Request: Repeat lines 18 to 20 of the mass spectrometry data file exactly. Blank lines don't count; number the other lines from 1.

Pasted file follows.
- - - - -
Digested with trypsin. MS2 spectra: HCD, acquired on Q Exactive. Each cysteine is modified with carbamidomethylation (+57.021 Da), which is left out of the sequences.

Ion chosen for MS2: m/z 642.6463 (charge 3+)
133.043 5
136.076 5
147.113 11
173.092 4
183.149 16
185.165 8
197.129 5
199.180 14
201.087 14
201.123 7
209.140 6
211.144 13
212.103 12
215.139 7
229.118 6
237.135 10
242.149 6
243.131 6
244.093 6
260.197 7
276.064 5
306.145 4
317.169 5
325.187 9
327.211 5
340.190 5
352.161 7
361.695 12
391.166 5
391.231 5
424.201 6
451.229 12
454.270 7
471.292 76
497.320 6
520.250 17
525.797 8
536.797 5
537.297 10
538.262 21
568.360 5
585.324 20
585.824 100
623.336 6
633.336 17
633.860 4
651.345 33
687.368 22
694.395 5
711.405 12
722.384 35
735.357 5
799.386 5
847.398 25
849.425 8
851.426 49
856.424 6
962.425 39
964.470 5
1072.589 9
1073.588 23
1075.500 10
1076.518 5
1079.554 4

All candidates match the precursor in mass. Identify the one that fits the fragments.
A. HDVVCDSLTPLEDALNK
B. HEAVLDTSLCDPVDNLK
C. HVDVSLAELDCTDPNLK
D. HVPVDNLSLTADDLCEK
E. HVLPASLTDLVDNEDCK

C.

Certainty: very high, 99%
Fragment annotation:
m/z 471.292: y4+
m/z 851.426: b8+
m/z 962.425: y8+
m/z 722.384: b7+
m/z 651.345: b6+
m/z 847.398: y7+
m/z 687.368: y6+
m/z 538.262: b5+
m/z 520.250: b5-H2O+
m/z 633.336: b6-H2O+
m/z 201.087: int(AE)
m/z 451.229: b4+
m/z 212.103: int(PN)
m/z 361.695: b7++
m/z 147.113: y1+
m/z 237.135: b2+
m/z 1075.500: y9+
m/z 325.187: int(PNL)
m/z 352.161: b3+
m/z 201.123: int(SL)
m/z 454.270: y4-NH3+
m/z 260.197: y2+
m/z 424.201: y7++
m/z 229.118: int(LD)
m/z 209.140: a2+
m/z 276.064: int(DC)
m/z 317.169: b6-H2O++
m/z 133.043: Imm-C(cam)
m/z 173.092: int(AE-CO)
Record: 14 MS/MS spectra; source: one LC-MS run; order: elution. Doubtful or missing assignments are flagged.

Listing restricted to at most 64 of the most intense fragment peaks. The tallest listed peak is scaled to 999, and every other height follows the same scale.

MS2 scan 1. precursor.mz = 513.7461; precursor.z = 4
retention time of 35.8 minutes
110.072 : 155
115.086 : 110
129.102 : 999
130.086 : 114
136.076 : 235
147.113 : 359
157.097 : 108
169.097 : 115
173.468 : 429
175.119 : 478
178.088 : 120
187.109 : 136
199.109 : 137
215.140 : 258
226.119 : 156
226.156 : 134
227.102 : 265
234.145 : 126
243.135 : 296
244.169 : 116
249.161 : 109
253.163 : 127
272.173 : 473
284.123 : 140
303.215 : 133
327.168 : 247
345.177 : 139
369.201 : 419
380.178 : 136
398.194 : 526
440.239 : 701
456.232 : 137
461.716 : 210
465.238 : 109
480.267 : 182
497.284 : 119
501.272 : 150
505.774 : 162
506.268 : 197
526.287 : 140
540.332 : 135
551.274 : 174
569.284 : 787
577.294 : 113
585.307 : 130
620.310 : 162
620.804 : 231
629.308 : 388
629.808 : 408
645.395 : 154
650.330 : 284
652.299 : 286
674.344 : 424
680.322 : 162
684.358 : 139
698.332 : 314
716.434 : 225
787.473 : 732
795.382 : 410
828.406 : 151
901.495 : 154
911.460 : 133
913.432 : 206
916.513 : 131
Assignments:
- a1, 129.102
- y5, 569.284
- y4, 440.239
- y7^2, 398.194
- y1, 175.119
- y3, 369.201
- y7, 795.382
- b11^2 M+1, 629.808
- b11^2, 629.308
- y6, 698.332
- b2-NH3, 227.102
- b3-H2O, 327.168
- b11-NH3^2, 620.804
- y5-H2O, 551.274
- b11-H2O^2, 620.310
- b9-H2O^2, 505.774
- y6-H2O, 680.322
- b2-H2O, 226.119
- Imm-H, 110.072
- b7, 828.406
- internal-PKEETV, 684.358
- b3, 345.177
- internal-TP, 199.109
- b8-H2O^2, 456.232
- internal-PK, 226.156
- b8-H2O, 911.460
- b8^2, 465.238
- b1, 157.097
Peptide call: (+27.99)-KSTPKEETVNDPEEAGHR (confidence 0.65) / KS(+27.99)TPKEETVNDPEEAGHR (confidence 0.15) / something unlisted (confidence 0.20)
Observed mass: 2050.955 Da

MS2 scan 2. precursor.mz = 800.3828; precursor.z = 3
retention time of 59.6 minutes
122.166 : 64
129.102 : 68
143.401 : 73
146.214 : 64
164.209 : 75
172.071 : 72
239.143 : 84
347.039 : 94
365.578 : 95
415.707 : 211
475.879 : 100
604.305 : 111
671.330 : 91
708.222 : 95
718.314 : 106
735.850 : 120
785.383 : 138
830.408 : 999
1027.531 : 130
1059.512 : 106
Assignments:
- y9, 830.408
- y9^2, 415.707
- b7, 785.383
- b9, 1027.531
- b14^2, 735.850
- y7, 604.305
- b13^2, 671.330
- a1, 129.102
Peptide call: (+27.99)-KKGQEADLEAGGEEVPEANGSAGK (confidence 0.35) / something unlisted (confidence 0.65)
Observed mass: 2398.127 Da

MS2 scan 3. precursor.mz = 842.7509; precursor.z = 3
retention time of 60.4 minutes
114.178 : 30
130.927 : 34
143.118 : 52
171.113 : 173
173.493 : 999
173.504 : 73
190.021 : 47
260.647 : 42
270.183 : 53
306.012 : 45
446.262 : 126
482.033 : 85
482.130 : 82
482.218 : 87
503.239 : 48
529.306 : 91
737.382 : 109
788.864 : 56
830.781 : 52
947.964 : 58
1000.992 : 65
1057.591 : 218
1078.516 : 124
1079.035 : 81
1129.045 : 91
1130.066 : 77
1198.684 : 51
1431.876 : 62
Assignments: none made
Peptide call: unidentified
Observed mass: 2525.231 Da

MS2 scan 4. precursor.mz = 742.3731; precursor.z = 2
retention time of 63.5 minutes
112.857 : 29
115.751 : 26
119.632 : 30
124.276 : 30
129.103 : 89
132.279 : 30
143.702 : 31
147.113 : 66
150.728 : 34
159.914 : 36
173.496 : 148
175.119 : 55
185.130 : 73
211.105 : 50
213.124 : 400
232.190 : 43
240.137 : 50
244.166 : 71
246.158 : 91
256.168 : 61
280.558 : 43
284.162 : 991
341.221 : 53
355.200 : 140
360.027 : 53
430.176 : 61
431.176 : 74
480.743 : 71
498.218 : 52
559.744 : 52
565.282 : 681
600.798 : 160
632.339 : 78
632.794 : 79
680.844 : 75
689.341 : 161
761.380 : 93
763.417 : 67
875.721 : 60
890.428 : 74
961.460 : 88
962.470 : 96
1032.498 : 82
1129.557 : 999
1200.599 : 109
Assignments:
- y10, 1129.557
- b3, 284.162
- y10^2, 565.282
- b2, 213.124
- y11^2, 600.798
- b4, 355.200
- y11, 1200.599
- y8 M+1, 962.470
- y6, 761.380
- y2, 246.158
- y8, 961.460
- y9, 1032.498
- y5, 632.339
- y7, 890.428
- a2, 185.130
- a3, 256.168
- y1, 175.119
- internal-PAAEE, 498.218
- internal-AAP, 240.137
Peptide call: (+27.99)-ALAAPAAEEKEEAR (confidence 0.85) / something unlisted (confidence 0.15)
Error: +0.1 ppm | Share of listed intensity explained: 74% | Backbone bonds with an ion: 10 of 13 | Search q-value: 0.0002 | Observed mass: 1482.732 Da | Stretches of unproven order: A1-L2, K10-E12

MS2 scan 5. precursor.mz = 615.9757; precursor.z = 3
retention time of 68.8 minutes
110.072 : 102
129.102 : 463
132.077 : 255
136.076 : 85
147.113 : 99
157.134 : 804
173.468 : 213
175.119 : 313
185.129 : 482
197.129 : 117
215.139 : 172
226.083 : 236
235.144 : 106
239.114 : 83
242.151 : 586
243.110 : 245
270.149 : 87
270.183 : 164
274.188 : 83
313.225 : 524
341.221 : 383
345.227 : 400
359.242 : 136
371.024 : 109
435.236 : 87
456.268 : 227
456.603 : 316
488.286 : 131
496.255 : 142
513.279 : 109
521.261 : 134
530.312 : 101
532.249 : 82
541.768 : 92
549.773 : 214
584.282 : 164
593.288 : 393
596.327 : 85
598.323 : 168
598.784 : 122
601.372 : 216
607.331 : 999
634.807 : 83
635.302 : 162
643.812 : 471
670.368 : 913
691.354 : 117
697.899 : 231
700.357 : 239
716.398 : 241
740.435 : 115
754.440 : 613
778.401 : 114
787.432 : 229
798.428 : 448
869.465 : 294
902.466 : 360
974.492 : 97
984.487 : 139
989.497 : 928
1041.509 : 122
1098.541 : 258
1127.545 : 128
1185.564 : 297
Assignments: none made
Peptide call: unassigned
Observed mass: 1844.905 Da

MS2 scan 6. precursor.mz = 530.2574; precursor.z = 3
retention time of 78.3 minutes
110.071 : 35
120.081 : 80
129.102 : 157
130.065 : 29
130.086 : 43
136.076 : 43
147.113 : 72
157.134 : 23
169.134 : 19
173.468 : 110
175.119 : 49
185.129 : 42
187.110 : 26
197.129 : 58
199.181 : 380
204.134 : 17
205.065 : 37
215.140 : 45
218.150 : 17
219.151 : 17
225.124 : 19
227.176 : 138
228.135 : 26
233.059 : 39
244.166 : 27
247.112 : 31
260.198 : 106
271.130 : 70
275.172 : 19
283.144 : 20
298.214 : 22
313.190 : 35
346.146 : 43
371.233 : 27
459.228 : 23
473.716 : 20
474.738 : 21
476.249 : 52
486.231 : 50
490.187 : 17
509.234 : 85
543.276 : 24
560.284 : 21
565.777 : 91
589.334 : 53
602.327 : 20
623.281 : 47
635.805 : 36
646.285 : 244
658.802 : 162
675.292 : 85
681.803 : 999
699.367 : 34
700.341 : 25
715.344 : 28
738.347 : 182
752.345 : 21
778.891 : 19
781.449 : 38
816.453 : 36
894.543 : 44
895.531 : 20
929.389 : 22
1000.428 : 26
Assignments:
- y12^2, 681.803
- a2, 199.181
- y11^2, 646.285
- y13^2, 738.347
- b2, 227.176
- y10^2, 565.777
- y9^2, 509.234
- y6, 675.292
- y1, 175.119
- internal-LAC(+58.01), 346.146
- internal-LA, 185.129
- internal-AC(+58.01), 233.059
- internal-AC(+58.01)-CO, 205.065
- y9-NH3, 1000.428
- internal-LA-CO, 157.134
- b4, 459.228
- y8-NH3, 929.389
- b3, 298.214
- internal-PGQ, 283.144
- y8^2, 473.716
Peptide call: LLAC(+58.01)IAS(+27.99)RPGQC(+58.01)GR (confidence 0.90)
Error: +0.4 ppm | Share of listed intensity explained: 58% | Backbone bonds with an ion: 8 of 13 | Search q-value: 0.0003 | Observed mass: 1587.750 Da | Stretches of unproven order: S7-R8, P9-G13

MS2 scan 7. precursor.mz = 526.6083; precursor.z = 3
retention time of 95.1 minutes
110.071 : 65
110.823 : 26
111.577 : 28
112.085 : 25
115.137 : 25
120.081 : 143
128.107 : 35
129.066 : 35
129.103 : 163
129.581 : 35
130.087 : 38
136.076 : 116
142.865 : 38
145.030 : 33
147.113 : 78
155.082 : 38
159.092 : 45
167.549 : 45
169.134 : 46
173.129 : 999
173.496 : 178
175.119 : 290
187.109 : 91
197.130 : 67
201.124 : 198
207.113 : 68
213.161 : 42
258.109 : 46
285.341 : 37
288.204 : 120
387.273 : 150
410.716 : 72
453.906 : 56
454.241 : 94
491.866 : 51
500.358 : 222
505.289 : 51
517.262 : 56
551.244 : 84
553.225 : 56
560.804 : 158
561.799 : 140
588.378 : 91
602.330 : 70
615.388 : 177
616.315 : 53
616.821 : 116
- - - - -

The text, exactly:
237.135 10
242.149 6
243.131 6